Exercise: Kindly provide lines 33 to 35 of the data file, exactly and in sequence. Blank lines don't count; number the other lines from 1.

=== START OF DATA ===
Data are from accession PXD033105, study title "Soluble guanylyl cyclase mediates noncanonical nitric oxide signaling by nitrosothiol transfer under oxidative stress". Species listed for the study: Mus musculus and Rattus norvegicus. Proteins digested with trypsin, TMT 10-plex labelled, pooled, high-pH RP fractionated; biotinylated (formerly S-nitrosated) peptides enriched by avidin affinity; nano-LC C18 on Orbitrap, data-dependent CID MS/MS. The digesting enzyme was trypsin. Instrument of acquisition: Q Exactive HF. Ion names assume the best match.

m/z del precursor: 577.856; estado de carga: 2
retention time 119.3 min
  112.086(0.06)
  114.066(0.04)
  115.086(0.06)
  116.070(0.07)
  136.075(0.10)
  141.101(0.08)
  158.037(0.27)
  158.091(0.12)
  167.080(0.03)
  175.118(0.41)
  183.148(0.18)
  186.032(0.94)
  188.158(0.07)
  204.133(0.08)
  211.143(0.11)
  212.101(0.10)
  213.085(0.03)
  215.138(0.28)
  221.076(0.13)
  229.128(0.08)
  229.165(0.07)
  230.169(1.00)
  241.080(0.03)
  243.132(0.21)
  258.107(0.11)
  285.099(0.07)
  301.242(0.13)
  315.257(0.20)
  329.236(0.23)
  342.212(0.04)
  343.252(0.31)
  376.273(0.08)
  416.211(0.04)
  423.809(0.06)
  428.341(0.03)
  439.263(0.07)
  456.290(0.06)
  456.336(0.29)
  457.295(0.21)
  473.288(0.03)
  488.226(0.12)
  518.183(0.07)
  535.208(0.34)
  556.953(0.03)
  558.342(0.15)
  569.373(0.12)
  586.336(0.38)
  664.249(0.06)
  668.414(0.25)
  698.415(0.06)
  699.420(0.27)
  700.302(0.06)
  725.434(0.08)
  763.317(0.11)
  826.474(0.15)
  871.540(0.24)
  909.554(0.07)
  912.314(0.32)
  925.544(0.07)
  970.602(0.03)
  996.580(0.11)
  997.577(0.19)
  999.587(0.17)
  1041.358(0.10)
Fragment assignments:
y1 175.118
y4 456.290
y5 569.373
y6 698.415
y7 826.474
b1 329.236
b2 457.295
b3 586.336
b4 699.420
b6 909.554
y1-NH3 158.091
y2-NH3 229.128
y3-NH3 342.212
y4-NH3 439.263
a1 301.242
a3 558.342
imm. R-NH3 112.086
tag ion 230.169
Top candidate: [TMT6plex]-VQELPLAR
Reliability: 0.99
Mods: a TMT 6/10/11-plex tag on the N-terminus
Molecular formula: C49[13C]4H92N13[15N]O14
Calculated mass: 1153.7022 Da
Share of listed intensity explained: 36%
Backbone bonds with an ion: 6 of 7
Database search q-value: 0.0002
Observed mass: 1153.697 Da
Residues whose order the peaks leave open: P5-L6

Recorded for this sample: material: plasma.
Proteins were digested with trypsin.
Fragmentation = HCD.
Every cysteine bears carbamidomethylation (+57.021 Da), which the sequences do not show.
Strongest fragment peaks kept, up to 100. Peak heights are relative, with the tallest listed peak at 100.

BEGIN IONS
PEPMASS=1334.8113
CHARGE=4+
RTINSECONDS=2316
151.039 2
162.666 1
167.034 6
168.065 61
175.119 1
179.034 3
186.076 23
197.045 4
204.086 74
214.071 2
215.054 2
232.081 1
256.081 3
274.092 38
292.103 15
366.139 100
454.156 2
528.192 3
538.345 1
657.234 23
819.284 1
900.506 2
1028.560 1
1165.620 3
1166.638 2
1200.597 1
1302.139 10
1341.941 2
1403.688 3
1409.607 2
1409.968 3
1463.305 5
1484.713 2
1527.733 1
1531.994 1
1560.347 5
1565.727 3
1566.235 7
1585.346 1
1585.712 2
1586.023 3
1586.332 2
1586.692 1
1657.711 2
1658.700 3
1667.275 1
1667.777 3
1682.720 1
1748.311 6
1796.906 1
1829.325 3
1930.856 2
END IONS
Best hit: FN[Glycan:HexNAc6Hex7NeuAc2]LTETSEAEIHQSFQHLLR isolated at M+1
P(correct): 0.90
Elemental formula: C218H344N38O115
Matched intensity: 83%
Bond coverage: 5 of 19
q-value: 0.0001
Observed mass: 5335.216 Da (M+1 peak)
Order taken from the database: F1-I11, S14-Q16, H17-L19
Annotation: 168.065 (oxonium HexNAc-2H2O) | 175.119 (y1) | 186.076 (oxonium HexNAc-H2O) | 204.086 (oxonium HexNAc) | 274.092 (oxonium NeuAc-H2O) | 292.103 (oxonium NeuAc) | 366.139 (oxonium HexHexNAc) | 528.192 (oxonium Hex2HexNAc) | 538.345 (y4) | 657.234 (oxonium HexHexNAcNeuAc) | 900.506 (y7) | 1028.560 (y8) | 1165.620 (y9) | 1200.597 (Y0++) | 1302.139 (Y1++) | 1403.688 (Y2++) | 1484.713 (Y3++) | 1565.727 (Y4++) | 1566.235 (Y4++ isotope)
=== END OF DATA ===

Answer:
  342.212(0.04)
  343.252(0.31)
  376.273(0.08)